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Indiana lawmakers decide not to hear hate crime bill



INDIANAPOLIS — Indiana lawmakers have decided not to hear a hate crime bill this session.

After a week of discussing the bill in caucus, state legislators said they could not agree on language for Senate Bill 418. Party leadership decided Tuesday morning not to hear the bill in committee. 

The bill would have made a crime committed on the basis of characteristics of an individual — such as race, gender, sexual orientation or religion — an aggravating circumstance, which increases the severity of a resulting penalty. It would have also required law enforcement to report bias crimes to the FBI.

"In the end, we weren’t able to find common ground," President Pro Tempore David Long, R-Fort Wayne, said.

Long said the decision not to move forward has nothing to do with lawmakers not caring about bias crimes. It was simply because lawmakers could not agree on language to push the bill forward.

Sen. Susan Glick, R-LaGrange, an author of the bill, said she was disappointed the issue would not be addressed this session but that she did not want to push a bill through that did not include language lawmakers in both parties and chambers could agree on.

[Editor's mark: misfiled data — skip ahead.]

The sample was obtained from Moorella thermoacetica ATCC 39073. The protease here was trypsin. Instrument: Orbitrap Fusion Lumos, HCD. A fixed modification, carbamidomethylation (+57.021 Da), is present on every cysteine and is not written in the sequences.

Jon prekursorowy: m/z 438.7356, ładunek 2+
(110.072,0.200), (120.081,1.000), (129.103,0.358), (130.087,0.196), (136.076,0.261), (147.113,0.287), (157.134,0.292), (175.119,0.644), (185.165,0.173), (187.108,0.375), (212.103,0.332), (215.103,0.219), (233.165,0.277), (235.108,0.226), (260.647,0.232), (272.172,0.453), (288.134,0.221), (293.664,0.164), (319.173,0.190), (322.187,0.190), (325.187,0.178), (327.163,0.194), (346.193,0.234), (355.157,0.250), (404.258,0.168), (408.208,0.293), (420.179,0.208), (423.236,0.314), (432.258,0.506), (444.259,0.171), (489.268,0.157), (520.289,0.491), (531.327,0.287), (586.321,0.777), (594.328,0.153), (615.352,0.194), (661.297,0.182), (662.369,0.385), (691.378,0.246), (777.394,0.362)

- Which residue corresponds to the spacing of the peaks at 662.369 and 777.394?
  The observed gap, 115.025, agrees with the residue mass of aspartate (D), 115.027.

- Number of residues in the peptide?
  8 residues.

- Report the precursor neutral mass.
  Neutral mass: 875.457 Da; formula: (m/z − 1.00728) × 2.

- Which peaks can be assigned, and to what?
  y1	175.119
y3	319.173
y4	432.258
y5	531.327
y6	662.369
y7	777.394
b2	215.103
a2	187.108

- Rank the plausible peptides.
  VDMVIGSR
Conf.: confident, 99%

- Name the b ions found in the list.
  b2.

She said it's important Indiana protects all citizens and continues to remain empathetic.

"When it comes to hate, when it comes to bias, I think it’s very important that we protect all our citizens," Glick said. "I think that’s something we cannot emphasize too much."

Long explained why some people could not support the bill as is. He said some felt there was already case precedent in Indiana that protects people from bias crimes. Others thought the bill did not go far enough.

The bill lists characteristics that would determine what would be considered a hate crime. The list included race, gender and religion, among others. Glick said she believes the list was all-inclusive. Some opponents of the bill, however, did not believe the list went far enough.

Sen. Michael Young, R-Indianapolis, Senate Corrections and Criminal Law Committee Chairman, said lawmakers tried to be as inclusive as they could but had trouble finding language that would satisfy both sides of the debate.

“Our people are concerned about protecting everyone and being as inclusive as we can in that protection," he said.

Democrats had put passing a hate crime law high on their agenda this session. Indiana is currently one of five states that does not have a hate crime law. Groups across Indiana have pushed for a hate crime law in the state.

The failure to hear a bill rings similar to last session when a hate crime bill also failed.  This was the fourth attempt in recent years to pass similar legislation.

About 100 people gathered in the Statehouse two weeks ago to rally for the passage of a hate crime law, saying enough was enough.

“We are fed up,” said Trevor Baldwin, a member of the Indiana Association of the Deaf, at the event. “The time is now to move forward and progress.”

While the bill did not make its way through this session, lawmakers said they are confident a hate crime bill will pass in the future. 

"We want to find a solution that finds common ground for all Hoosiers," Long said. "We’ll continue to roll up our sleeves and find an answer."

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